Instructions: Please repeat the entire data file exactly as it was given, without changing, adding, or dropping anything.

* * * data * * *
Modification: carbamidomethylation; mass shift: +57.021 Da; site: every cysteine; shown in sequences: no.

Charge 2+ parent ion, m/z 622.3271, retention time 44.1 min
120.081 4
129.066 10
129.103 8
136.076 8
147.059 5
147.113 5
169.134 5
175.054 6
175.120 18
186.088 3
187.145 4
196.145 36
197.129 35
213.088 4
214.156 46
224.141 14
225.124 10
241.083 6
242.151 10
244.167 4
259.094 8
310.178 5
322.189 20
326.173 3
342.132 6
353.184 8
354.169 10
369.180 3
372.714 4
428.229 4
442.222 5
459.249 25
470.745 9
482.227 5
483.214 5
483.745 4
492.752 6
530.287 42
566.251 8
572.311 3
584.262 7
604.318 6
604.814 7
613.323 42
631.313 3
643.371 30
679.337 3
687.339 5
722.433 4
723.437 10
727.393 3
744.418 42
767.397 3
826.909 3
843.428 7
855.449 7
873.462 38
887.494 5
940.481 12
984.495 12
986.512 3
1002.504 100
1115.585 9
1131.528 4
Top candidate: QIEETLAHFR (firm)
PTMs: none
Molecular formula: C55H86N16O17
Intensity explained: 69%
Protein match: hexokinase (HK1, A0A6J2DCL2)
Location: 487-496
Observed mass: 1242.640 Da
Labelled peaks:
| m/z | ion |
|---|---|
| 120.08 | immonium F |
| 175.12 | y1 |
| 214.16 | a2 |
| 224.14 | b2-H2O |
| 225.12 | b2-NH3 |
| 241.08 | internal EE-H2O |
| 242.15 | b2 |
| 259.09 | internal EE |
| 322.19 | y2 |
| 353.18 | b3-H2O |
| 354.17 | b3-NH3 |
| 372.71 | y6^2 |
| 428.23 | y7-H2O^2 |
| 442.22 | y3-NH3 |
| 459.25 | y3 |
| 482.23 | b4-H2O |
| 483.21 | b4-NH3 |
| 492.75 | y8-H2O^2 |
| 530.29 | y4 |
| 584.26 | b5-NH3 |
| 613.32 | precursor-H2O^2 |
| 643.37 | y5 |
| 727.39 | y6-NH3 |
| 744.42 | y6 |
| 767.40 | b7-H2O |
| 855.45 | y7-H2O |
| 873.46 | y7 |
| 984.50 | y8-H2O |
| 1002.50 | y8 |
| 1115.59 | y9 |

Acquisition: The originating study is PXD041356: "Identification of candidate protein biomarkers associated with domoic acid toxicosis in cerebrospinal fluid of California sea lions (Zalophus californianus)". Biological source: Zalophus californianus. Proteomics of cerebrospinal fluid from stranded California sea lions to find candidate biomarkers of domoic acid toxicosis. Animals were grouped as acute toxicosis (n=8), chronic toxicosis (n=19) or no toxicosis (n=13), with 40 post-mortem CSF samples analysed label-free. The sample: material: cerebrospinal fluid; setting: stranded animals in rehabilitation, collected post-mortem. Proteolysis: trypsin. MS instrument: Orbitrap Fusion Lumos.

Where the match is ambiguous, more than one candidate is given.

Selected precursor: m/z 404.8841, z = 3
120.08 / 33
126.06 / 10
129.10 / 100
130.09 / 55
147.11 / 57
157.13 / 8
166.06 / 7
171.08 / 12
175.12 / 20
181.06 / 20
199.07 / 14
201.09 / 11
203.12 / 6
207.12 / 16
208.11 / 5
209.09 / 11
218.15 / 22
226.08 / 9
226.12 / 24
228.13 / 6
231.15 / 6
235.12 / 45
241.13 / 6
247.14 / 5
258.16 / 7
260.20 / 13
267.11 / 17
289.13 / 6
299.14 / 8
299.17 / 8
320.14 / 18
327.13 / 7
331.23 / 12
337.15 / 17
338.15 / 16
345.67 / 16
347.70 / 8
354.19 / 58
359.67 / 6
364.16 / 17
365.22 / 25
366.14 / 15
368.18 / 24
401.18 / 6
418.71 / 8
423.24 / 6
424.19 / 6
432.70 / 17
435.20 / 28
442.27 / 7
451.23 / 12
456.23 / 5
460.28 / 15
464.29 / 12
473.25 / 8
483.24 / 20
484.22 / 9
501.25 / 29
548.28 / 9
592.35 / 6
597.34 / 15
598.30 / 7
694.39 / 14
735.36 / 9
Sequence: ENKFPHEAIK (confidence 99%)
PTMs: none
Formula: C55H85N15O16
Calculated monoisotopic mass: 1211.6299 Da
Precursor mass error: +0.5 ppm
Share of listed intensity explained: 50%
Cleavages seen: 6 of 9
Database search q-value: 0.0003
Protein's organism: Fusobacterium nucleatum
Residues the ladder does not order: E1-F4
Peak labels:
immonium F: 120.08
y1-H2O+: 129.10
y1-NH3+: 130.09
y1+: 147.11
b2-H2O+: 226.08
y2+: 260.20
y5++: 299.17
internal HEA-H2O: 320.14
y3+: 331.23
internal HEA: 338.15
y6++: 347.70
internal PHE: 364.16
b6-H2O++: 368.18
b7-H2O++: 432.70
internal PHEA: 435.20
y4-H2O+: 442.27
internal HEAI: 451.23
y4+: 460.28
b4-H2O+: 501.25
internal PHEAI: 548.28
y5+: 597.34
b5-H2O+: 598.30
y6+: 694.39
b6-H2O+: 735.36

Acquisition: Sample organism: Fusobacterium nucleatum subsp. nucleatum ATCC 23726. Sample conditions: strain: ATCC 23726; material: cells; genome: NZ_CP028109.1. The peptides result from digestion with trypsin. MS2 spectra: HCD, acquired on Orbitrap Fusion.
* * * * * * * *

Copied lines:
Modification: carbamidomethylation; mass shift: +57.021 Da; site: every cysteine; shown in sequences: no.

Charge 2+ parent ion, m/z 622.3271, retention time 44.1 min
120.081 4
129.066 10
129.103 8
136.076 8
147.059 5
147.113 5
169.134 5
175.054 6
175.120 18
186.088 3
187.145 4
196.145 36
197.129 35
213.088 4
214.156 46
224.141 14
225.124 10
241.083 6
242.151 10
244.167 4
259.094 8
310.178 5
322.189 20
326.173 3
342.132 6
353.184 8
354.169 10
369.180 3
372.714 4
428.229 4
442.222 5
459.249 25
470.745 9
482.227 5
483.214 5
483.745 4
492.752 6
530.287 42
566.251 8
572.311 3
584.262 7
604.318 6
604.814 7
613.323 42
631.313 3
643.371 30
679.337 3
687.339 5
722.433 4
723.437 10
727.393 3
744.418 42
767.397 3
826.909 3
843.428 7
855.449 7
873.462 38
887.494 5
940.481 12
984.495 12
986.512 3
1002.504 100
1115.585 9
1131.528 4
Top candidate: QIEETLAHFR (firm)
PTMs: none
Molecular formula: C55H86N16O17
Intensity explained: 69%
Protein match: hexokinase (HK1, A0A6J2DCL2)
Location: 487-496
Observed mass: 1242.640 Da
Labelled peaks:
| m/z | ion |
|---|---|
| 120.08 | immonium F |
| 175.12 | y1 |
| 214.16 | a2 |
| 224.14 | b2-H2O |
| 225.12 | b2-NH3 |
| 241.08 | internal EE-H2O |
| 242.15 | b2 |
| 259.09 | internal EE |
| 322.19 | y2 |
| 353.18 | b3-H2O |
| 354.17 | b3-NH3 |
| 372.71 | y6^2 |
| 428.23 | y7-H2O^2 |
| 442.22 | y3-NH3 |
| 459.25 | y3 |
| 482.23 | b4-H2O |
| 483.21 | b4-NH3 |
| 492.75 | y8-H2O^2 |
| 530.29 | y4 |
| 584.26 | b5-NH3 |
| 613.32 | precursor-H2O^2 |
| 643.37 | y5 |
| 727.39 | y6-NH3 |
| 744.42 | y6 |
| 767.40 | b7-H2O |
| 855.45 | y7-H2O |
| 873.46 | y7 |
| 984.50 | y8-H2O |
| 1002.50 | y8 |
| 1115.59 | y9 |

Acquisition: The originating study is PXD041356: "Identification of candidate protein biomarkers associated with domoic acid toxicosis in cerebrospinal fluid of California sea lions (Zalophus californianus)". Biological source: Zalophus californianus. Proteomics of cerebrospinal fluid from stranded California sea lions to find candidate biomarkers of domoic acid toxicosis. Animals were grouped as acute toxicosis (n=8), chronic toxicosis (n=19) or no toxicosis (n=13), with 40 post-mortem CSF samples analysed label-free. The sample: material: cerebrospinal fluid; setting: stranded animals in rehabilitation, collected post-mortem. Proteolysis: trypsin. MS instrument: Orbitrap Fusion Lumos.

Where the match is ambiguous, more than one candidate is given.

Selected precursor: m/z 404.8841, z = 3
120.08 / 33
126.06 / 10
129.10 / 100
130.09 / 55
147.11 / 57
157.13 / 8
166.06 / 7
171.08 / 12
175.12 / 20
181.06 / 20
199.07 / 14
201.09 / 11
203.12 / 6
207.12 / 16
208.11 / 5
209.09 / 11
218.15 / 22
226.08 / 9
226.12 / 24
228.13 / 6
231.15 / 6
235.12 / 45
241.13 / 6
247.14 / 5
258.16 / 7
260.20 / 13
267.11 / 17
289.13 / 6
299.14 / 8
299.17 / 8
320.14 / 18
327.13 / 7
331.23 / 12
337.15 / 17
338.15 / 16
345.67 / 16
347.70 / 8
354.19 / 58
359.67 / 6
364.16 / 17
365.22 / 25
366.14 / 15
368.18 / 24
401.18 / 6
418.71 / 8
423.24 / 6
424.19 / 6
432.70 / 17
435.20 / 28
442.27 / 7
451.23 / 12
456.23 / 5
460.28 / 15
464.29 / 12
473.25 / 8
483.24 / 20
484.22 / 9
501.25 / 29
548.28 / 9
592.35 / 6
597.34 / 15
598.30 / 7
694.39 / 14
735.36 / 9
Sequence: ENKFPHEAIK (confidence 99%)
PTMs: none
Formula: C55H85N15O16
Calculated monoisotopic mass: 1211.6299 Da
Precursor mass error: +0.5 ppm
Share of listed intensity explained: 50%
Cleavages seen: 6 of 9
Database search q-value: 0.0003
Protein's organism: Fusobacterium nucleatum
Residues the ladder does not order: E1-F4
Peak labels:
immonium F: 120.08
y1-H2O+: 129.10
y1-NH3+: 130.09
y1+: 147.11
b2-H2O+: 226.08
y2+: 260.20
y5++: 299.17
internal HEA-H2O: 320.14
y3+: 331.23
internal HEA: 338.15
y6++: 347.70
internal PHE: 364.16
b6-H2O++: 368.18
b7-H2O++: 432.70
internal PHEA: 435.20
y4-H2O+: 442.27
internal HEAI: 451.23
y4+: 460.28
b4-H2O+: 501.25
internal PHEAI: 548.28
y5+: 597.34
b5-H2O+: 598.30
y6+: 694.39
b6-H2O+: 735.36

Acquisition: Sample organism: Fusobacterium nucleatum subsp. nucleatum ATCC 23726. Sample conditions: strain: ATCC 23726; material: cells; genome: NZ_CP028109.1. The peptides result from digestion with trypsin. MS2 spectra: HCD, acquired on Orbitrap Fusion.